Federal Reserve Bank of Philadelphia president Patrick Harker said Friday that the local economy continues to recover, but there’s “no smooth sailing” yet as companies face a challenging labor market with worker shortages making hiring harder and more expensive.
Business conditions improved in 2021 compared with 2020, according to a new Federal Reserve Bank of Philadelphia survey of members of the Chamber of Commerce for Greater Philadelphia. Most respondents also are optimistic that conditions will improve in 2022.
“The economy is improving, yes, but still freighted with risks and constraints,” Harker said in a speech kicking off an online event for members of the Chamber of Commerce.
Sales rose in 2021 over 2020: A full 56% of surveyed Chamber members reported slightly or significantly higher volumes of new orders and 72% reported slightly or significantly higher sales or revenues in 2021 over the year before, Harker said. The robust growth in orders and sales, however, are likely made that much more impressive when compared with 2020, when the pandemic seized up the global economy.
Worker shortages and rising wage and benefits costs are tempering the improving outlook.
Asked about labor supply issues, 56% of surveyed employers had difficulty hiring in the past three months due to lack of qualified applicants, while 29% said candidates turned down offered compensation, added Harker. A vast majority, 92%, expect wage and benefit costs to increase again in 2022.
The chamber’s annual survey, now in its 12th year, was conducted in December, and polled 66 members. Harker, president and CEO of the Philadelphia Fed, presented the results Friday morning at the chamber’s 2022 Annual Economic Outlook event.
Businesses’ remote work policy also factored into hiring. Some 17% of survey participants said job candidates rejected offers because of the “lack of a fully remote option,” Harker noted.
“Keep in mind that these survey results are largely from before omicron became widespread, which has further hampered efforts to keep employees healthy and on the job,” he said.
Remote work a new normal?
Economists said candidates refusing job offers that don’t include remote work is a first in employment data.
“It’s the first time we’ve seen evidence of this new part of work. The number of jobs unfilled is 11 million, a record level,” said Maxine Cuffe, director of global strategy with Haverford Trust. “That data backs up what Harker said about how companies are struggling as the balance of power has shifted to the worker.”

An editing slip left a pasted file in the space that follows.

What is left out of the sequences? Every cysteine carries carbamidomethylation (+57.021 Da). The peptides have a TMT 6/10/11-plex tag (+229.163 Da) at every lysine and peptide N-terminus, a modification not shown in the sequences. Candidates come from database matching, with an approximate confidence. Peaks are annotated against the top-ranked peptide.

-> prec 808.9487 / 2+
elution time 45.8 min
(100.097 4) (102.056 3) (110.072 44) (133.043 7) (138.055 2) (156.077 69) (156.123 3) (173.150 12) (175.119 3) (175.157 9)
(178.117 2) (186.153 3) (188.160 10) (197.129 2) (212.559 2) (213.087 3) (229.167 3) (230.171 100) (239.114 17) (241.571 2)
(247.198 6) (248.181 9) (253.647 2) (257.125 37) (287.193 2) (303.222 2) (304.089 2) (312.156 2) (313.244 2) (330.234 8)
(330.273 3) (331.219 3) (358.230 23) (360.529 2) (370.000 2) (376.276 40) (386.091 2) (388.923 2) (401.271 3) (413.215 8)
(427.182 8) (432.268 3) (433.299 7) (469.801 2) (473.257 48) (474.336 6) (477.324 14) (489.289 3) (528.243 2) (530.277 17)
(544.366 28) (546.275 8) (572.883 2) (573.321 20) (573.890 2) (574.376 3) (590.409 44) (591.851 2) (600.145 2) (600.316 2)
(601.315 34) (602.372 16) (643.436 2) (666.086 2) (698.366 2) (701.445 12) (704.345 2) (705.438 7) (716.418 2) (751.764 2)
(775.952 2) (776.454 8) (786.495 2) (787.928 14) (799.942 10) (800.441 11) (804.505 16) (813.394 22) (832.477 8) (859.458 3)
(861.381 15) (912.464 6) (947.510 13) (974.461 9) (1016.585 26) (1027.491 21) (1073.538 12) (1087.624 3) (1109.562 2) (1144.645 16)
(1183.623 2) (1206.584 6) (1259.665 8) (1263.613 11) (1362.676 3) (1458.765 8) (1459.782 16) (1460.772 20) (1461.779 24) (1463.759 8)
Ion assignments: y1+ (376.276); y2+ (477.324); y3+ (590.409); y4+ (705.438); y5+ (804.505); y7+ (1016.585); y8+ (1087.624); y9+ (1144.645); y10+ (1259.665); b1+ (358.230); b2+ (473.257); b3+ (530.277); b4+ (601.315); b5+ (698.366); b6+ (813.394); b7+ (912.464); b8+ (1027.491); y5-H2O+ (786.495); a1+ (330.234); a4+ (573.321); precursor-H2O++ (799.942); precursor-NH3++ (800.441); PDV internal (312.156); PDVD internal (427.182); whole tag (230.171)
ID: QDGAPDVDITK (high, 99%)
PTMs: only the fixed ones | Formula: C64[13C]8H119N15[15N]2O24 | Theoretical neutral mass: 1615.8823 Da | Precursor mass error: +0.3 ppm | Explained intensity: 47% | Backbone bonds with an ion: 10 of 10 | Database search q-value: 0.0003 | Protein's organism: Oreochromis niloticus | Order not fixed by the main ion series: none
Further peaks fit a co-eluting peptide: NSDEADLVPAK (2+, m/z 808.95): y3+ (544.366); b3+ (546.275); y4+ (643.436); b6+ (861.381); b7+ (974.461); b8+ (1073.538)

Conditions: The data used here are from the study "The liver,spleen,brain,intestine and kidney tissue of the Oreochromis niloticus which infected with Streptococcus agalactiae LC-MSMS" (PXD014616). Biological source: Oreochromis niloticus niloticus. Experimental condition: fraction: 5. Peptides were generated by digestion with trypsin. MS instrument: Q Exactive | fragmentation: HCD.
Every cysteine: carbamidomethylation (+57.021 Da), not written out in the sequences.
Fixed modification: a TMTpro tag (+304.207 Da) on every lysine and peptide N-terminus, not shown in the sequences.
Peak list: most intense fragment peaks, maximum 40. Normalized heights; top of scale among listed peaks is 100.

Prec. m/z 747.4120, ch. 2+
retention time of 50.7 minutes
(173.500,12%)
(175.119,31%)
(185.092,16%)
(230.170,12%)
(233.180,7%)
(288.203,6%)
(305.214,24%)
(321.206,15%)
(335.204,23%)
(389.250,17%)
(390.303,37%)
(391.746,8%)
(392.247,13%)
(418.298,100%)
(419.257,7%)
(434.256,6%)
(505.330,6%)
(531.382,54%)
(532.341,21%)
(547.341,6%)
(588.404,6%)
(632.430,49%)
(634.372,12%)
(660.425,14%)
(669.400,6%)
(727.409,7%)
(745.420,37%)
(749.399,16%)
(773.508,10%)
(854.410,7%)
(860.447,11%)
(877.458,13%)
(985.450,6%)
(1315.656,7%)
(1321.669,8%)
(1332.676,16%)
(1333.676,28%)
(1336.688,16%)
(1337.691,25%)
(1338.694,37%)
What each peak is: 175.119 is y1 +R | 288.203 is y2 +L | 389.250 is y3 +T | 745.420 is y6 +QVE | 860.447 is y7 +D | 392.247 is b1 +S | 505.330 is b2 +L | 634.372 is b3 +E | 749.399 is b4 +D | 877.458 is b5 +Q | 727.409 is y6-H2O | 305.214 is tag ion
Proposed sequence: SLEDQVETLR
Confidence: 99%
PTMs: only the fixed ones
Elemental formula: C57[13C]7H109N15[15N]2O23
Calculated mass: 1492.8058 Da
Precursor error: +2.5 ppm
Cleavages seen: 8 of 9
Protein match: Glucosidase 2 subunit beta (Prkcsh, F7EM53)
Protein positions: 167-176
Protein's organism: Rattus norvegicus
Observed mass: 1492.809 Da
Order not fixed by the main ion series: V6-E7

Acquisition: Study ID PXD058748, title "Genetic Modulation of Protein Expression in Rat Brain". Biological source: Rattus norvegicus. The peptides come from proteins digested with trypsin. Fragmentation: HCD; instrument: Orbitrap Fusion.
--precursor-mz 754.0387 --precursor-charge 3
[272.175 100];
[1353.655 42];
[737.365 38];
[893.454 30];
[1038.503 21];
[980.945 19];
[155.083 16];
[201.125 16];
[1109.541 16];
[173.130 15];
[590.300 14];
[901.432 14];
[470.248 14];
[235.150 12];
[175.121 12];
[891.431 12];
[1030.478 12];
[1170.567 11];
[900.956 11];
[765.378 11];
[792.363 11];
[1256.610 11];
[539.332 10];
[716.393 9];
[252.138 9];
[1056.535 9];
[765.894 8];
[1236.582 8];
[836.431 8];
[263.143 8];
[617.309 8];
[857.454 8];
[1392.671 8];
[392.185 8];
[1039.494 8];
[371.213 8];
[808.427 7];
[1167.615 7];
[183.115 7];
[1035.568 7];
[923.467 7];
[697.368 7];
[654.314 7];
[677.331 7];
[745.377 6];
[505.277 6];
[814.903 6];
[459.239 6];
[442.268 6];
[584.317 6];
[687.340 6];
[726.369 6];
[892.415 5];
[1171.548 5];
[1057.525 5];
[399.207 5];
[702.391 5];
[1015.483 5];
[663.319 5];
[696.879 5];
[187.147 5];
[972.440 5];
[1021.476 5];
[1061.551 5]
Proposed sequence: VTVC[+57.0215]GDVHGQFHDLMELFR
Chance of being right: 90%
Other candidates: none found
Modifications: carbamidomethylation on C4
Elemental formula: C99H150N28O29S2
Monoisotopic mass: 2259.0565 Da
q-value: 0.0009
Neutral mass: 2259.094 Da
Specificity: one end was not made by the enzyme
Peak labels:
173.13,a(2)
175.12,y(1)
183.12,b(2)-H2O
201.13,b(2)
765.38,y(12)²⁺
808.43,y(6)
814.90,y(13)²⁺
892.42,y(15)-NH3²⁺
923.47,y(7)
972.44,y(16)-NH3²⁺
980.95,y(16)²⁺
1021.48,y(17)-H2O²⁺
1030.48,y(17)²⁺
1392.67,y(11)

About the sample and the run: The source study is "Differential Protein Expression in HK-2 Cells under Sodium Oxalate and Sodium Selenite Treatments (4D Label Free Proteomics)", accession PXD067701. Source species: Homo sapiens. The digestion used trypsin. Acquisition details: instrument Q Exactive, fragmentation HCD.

Philly Fed senior outreach economist Ryo Tashiro agreed.
“This could have a long-lasting effect. The pandemic changed the way we work. We at the Fed knew the remote option was having an effect, but this shows it was higher than expected,” said Tashiro, who helped publish the outlook.
Nationally, wages have risen from $28.51 hourly in February 2020 to $31 an hour in December 2021, Tashiro said. “Wages never decreased, even through the pandemic.”
Over 90% of Greater Philadelphia Chamber business leaders surveyed expect the trend to continue in 2022, according to the report.
Steve Nichtberger, cofounder of Caballetta Bio, a Philadelphia-based cell therapy biotech firm, said “talent is so precious and sought after, there are dozens of companies who want to hire my head of ... fill-in-the-blank. Everyone in this industry is highly sought after. We modified compensation because the fight for talent is so tough.”
David Davis, who leads Accenture’s national health and public sector practice out of Philadelphia, said the firm has removed the four-year-degree requirement as part of its hiring process and is adding 500 apprenticeships by 2025.
For Philadelphia International Airport, CEO Chellie Cameron said the hub is “recovering slower than other destinations domestically” such as airports in Texas, Florida, and Idaho, which have exceeded pre-pandemic levels.
“We are still down 30%” in traffic compared to before the pandemic, Cameron said. “That said, we are American Airlines’ transatlantic gateway, and business traffic has recovered to about 45%” of pre-COVID levels.
“We’ve had a better recovery in business travel than other airports. We have a lot of reasons for optimism,” Cameron said, pointing to growth in cargo.
What about Philadelphia as a draw for business? “Fifteen years ago, Philly was an albatross. Today it’s a selling point,” due to lower real estate prices and cost of living, Nichtberger said. “Why would you start a company anywhere else?”